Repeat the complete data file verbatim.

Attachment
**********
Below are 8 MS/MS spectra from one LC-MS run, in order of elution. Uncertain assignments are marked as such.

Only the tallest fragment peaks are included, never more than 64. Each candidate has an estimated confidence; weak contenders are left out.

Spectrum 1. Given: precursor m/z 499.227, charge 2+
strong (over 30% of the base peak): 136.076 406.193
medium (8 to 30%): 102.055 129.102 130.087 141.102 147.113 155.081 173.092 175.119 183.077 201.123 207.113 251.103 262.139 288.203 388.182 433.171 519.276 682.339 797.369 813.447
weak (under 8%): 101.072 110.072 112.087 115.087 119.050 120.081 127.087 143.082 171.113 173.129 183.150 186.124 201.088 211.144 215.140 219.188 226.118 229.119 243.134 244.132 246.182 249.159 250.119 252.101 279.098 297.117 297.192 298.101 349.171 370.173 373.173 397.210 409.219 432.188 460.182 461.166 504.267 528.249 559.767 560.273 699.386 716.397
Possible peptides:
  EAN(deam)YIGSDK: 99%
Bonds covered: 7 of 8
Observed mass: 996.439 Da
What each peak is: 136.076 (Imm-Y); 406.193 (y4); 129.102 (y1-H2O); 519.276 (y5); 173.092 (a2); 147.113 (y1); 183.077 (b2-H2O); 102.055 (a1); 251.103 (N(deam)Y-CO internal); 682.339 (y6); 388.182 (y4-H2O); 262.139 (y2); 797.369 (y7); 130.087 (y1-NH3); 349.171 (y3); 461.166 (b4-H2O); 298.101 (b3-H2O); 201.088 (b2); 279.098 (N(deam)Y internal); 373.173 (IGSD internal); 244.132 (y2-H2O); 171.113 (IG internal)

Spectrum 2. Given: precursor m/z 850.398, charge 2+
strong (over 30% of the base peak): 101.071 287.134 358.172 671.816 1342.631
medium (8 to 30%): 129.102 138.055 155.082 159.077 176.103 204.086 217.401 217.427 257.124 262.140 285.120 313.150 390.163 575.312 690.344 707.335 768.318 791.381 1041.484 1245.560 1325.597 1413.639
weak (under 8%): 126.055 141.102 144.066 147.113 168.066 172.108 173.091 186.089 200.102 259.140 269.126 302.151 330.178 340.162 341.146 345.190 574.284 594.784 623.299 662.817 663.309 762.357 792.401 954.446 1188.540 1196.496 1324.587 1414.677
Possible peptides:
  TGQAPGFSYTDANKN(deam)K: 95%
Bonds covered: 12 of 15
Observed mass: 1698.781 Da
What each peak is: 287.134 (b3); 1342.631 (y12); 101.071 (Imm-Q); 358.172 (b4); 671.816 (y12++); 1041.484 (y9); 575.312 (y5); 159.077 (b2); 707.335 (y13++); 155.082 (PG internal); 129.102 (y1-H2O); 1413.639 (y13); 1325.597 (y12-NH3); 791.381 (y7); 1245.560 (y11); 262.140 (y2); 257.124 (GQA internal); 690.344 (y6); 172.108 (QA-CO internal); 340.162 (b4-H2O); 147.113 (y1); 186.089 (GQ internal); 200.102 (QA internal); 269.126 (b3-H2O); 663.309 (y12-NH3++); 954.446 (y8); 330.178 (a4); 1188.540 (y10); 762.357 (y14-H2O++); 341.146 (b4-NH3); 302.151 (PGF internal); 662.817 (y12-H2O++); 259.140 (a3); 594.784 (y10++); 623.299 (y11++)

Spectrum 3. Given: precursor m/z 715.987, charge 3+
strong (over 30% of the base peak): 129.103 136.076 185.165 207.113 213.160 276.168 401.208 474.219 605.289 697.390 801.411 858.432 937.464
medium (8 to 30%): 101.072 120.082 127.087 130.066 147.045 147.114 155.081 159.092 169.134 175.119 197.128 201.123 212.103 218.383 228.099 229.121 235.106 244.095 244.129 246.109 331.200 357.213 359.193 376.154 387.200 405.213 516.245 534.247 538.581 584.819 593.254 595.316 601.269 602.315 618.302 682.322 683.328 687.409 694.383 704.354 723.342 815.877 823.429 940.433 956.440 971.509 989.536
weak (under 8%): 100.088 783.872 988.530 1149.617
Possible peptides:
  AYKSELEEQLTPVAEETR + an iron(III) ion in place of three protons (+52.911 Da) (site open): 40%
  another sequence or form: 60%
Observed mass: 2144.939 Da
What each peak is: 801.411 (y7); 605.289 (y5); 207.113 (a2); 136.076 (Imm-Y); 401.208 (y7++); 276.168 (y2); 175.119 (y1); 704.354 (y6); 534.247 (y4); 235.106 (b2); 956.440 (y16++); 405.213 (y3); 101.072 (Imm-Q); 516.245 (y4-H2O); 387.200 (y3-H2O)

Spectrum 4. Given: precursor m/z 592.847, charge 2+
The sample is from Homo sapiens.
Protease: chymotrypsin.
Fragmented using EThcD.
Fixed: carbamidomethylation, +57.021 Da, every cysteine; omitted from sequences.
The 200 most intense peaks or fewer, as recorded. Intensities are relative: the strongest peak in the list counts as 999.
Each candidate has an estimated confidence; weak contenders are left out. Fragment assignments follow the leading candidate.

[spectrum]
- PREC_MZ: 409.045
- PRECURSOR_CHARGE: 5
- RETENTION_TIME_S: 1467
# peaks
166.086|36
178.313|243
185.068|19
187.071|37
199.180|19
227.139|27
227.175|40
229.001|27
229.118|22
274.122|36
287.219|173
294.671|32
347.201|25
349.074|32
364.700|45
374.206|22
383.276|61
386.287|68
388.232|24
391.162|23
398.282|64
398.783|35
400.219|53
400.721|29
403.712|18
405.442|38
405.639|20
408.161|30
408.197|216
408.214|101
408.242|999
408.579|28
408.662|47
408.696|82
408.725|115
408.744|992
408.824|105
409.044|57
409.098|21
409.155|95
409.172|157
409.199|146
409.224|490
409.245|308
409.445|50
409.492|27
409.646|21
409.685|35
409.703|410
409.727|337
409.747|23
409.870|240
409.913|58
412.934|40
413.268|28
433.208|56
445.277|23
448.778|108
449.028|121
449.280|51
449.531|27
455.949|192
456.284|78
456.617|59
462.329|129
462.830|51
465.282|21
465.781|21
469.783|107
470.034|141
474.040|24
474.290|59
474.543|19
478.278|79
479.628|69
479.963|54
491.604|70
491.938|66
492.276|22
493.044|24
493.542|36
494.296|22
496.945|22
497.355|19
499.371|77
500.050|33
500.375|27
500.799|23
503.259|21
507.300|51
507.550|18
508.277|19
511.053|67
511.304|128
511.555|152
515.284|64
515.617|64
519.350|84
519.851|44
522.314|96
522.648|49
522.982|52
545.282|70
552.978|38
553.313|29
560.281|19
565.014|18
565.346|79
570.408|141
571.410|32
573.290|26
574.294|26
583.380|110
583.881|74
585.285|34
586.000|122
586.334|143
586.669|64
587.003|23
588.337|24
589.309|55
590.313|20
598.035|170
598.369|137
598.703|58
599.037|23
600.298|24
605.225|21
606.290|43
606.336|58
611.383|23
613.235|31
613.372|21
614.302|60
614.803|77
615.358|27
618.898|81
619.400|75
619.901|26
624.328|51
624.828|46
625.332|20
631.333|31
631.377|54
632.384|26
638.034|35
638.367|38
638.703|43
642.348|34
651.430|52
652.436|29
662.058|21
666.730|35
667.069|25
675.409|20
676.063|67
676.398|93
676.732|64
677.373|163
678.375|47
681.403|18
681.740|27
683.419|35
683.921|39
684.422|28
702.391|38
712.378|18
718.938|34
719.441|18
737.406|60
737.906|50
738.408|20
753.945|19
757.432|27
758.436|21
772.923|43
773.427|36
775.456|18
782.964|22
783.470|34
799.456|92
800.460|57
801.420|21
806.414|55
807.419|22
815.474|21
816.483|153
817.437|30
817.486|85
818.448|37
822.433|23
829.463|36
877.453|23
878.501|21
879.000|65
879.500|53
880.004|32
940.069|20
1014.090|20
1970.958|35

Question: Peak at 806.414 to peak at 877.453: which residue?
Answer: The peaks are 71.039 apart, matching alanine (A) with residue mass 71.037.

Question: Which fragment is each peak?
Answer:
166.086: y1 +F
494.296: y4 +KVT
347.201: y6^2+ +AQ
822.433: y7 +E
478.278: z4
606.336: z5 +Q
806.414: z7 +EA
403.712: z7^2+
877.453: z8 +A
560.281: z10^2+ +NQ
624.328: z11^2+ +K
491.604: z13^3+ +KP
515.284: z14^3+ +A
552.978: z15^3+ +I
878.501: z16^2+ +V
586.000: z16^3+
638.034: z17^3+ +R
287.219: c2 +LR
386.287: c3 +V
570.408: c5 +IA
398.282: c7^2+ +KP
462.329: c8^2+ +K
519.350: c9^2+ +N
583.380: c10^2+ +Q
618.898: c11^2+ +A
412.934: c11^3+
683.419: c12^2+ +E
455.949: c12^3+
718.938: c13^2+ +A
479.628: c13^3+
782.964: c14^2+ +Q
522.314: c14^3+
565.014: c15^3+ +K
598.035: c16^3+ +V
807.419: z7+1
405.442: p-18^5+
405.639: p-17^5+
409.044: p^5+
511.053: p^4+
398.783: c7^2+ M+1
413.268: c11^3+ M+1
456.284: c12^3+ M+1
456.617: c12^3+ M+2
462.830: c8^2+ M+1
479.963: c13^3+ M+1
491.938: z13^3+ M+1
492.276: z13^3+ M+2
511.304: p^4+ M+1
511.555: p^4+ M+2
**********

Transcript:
Below are 8 MS/MS spectra from one LC-MS run, in order of elution. Uncertain assignments are marked as such.

Only the tallest fragment peaks are included, never more than 64. Each candidate has an estimated confidence; weak contenders are left out.

Spectrum 1. Given: precursor m/z 499.227, charge 2+
strong (over 30% of the base peak): 136.076 406.193
medium (8 to 30%): 102.055 129.102 130.087 141.102 147.113 155.081 173.092 175.119 183.077 201.123 207.113 251.103 262.139 288.203 388.182 433.171 519.276 682.339 797.369 813.447
weak (under 8%): 101.072 110.072 112.087 115.087 119.050 120.081 127.087 143.082 171.113 173.129 183.150 186.124 201.088 211.144 215.140 219.188 226.118 229.119 243.134 244.132 246.182 249.159 250.119 252.101 279.098 297.117 297.192 298.101 349.171 370.173 373.173 397.210 409.219 432.188 460.182 461.166 504.267 528.249 559.767 560.273 699.386 716.397
Possible peptides:
  EAN(deam)YIGSDK: 99%
Bonds covered: 7 of 8
Observed mass: 996.439 Da
What each peak is: 136.076 (Imm-Y); 406.193 (y4); 129.102 (y1-H2O); 519.276 (y5); 173.092 (a2); 147.113 (y1); 183.077 (b2-H2O); 102.055 (a1); 251.103 (N(deam)Y-CO internal); 682.339 (y6); 388.182 (y4-H2O); 262.139 (y2); 797.369 (y7); 130.087 (y1-NH3); 349.171 (y3); 461.166 (b4-H2O); 298.101 (b3-H2O); 201.088 (b2); 279.098 (N(deam)Y internal); 373.173 (IGSD internal); 244.132 (y2-H2O); 171.113 (IG internal)

Spectrum 2. Given: precursor m/z 850.398, charge 2+
strong (over 30% of the base peak): 101.071 287.134 358.172 671.816 1342.631
medium (8 to 30%): 129.102 138.055 155.082 159.077 176.103 204.086 217.401 217.427 257.124 262.140 285.120 313.150 390.163 575.312 690.344 707.335 768.318 791.381 1041.484 1245.560 1325.597 1413.639
weak (under 8%): 126.055 141.102 144.066 147.113 168.066 172.108 173.091 186.089 200.102 259.140 269.126 302.151 330.178 340.162 341.146 345.190 574.284 594.784 623.299 662.817 663.309 762.357 792.401 954.446 1188.540 1196.496 1324.587 1414.677
Possible peptides:
  TGQAPGFSYTDANKN(deam)K: 95%
Bonds covered: 12 of 15
Observed mass: 1698.781 Da
What each peak is: 287.134 (b3); 1342.631 (y12); 101.071 (Imm-Q); 358.172 (b4); 671.816 (y12++); 1041.484 (y9); 575.312 (y5); 159.077 (b2); 707.335 (y13++); 155.082 (PG internal); 129.102 (y1-H2O); 1413.639 (y13); 1325.597 (y12-NH3); 791.381 (y7); 1245.560 (y11); 262.140 (y2); 257.124 (GQA internal); 690.344 (y6); 172.108 (QA-CO internal); 340.162 (b4-H2O); 147.113 (y1); 186.089 (GQ internal); 200.102 (QA internal); 269.126 (b3-H2O); 663.309 (y12-NH3++); 954.446 (y8); 330.178 (a4); 1188.540 (y10); 762.357 (y14-H2O++); 341.146 (b4-NH3); 302.151 (PGF internal); 662.817 (y12-H2O++); 259.140 (a3); 594.784 (y10++); 623.299 (y11++)

Spectrum 3. Given: precursor m/z 715.987, charge 3+
strong (over 30% of the base peak): 129.103 136.076 185.165 207.113 213.160 276.168 401.208 474.219 605.289 697.390 801.411 858.432 937.464
medium (8 to 30%): 101.072 120.082 127.087 130.066 147.045 147.114 155.081 159.092 169.134 175.119 197.128 201.123 212.103 218.383 228.099 229.121 235.106 244.095 244.129 246.109 331.200 357.213 359.193 376.154 387.200 405.213 516.245 534.247 538.581 584.819 593.254 595.316 601.269 602.315 618.302 682.322 683.328 687.409 694.383 704.354 723.342 815.877 823.429 940.433 956.440 971.509 989.536
weak (under 8%): 100.088 783.872 988.530 1149.617
Possible peptides:
  AYKSELEEQLTPVAEETR + an iron(III) ion in place of three protons (+52.911 Da) (site open): 40%
  another sequence or form: 60%
Observed mass: 2144.939 Da
What each peak is: 801.411 (y7); 605.289 (y5); 207.113 (a2); 136.076 (Imm-Y); 401.208 (y7++); 276.168 (y2); 175.119 (y1); 704.354 (y6); 534.247 (y4); 235.106 (b2); 956.440 (y16++); 405.213 (y3); 101.072 (Imm-Q); 516.245 (y4-H2O); 387.200 (y3-H2O)

Spectrum 4. Given: precursor m/z 592.847, charge 2+
The sample is from Homo sapiens.
Protease: chymotrypsin.
Fragmented using EThcD.
Fixed: carbamidomethylation, +57.021 Da, every cysteine; omitted from sequences.
The 200 most intense peaks or fewer, as recorded. Intensities are relative: the strongest peak in the list counts as 999.
Each candidate has an estimated confidence; weak contenders are left out. Fragment assignments follow the leading candidate.

[spectrum]
- PREC_MZ: 409.045
- PRECURSOR_CHARGE: 5
- RETENTION_TIME_S: 1467
# peaks
166.086|36
178.313|243
185.068|19
187.071|37
199.180|19
227.139|27
227.175|40
229.001|27
229.118|22
274.122|36
287.219|173
294.671|32
347.201|25
349.074|32
364.700|45
374.206|22
383.276|61
386.287|68
388.232|24
391.162|23
398.282|64
398.783|35
400.219|53
400.721|29
403.712|18
405.442|38
405.639|20
408.161|30
408.197|216
408.214|101
408.242|999
408.579|28
408.662|47
408.696|82
408.725|115
408.744|992
408.824|105
409.044|57
409.098|21
409.155|95
409.172|157
409.199|146
409.224|490
409.245|308
409.445|50
409.492|27
409.646|21
409.685|35
409.703|410
409.727|337
409.747|23
409.870|240
409.913|58
412.934|40
413.268|28
433.208|56
445.277|23
448.778|108
449.028|121
449.280|51
449.531|27
455.949|192
456.284|78
456.617|59
462.329|129
462.830|51
465.282|21
465.781|21
469.783|107
470.034|141
474.040|24
474.290|59
474.543|19
478.278|79
479.628|69
479.963|54
491.604|70
491.938|66
492.276|22
493.044|24
493.542|36
494.296|22
496.945|22
497.355|19
499.371|77
500.050|33
500.375|27
500.799|23
503.259|21
507.300|51
507.550|18
508.277|19
511.053|67
511.304|128
511.555|152
515.284|64
515.617|64
519.350|84
519.851|44
522.314|96
522.648|49
522.982|52
545.282|70
552.978|38
553.313|29
560.281|19
565.014|18
565.346|79
570.408|141
571.410|32
573.290|26
574.294|26
583.380|110
583.881|74
585.285|34
586.000|122
586.334|143
586.669|64
587.003|23
588.337|24
589.309|55
590.313|20
598.035|170
598.369|137
598.703|58
599.037|23
600.298|24
605.225|21
606.290|43
606.336|58
611.383|23
613.235|31
613.372|21
614.302|60
614.803|77
615.358|27
618.898|81
619.400|75
619.901|26
624.328|51
624.828|46
625.332|20
631.333|31
631.377|54
632.384|26
638.034|35
638.367|38
638.703|43
642.348|34
651.430|52
652.436|29
662.058|21
666.730|35
667.069|25
675.409|20
676.063|67
676.398|93
676.732|64
677.373|163
678.375|47
681.403|18
681.740|27
683.419|35
683.921|39
684.422|28
702.391|38
712.378|18
718.938|34
719.441|18
737.406|60
737.906|50
738.408|20
753.945|19
757.432|27
758.436|21
772.923|43
773.427|36
775.456|18
782.964|22
783.470|34
799.456|92
800.460|57
801.420|21
806.414|55
807.419|22
815.474|21
816.483|153
817.437|30
817.486|85
818.448|37
822.433|23
829.463|36
877.453|23
878.501|21
879.000|65
879.500|53
880.004|32
940.069|20
1014.090|20
1970.958|35

Question: Peak at 806.414 to peak at 877.453: which residue?
Answer: The peaks are 71.039 apart, matching alanine (A) with residue mass 71.037.

Question: Which fragment is each peak?
Answer:
166.086: y1 +F
494.296: y4 +KVT
347.201: y6^2+ +AQ
822.433: y7 +E
478.278: z4
606.336: z5 +Q
806.414: z7 +EA
403.712: z7^2+
877.453: z8 +A
560.281: z10^2+ +NQ
624.328: z11^2+ +K
491.604: z13^3+ +KP
515.284: z14^3+ +A
552.978: z15^3+ +I
878.501: z16^2+ +V
586.000: z16^3+
638.034: z17^3+ +R
287.219: c2 +LR
386.287: c3 +V
570.408: c5 +IA
398.282: c7^2+ +KP
462.329: c8^2+ +K
519.350: c9^2+ +N
583.380: c10^2+ +Q
618.898: c11^2+ +A
412.934: c11^3+
683.419: c12^2+ +E
455.949: c12^3+
718.938: c13^2+ +A
479.628: c13^3+
782.964: c14^2+ +Q
522.314: c14^3+
565.014: c15^3+ +K
598.035: c16^3+ +V
807.419: z7+1
405.442: p-18^5+
405.639: p-17^5+
409.044: p^5+
511.053: p^4+
398.783: c7^2+ M+1
413.268: c11^3+ M+1
456.284: c12^3+ M+1
456.617: c12^3+ M+2
462.830: c8^2+ M+1
479.963: c13^3+ M+1
491.938: z13^3+ M+1
492.276: z13^3+ M+2
511.304: p^4+ M+1
511.555: p^4+ M+2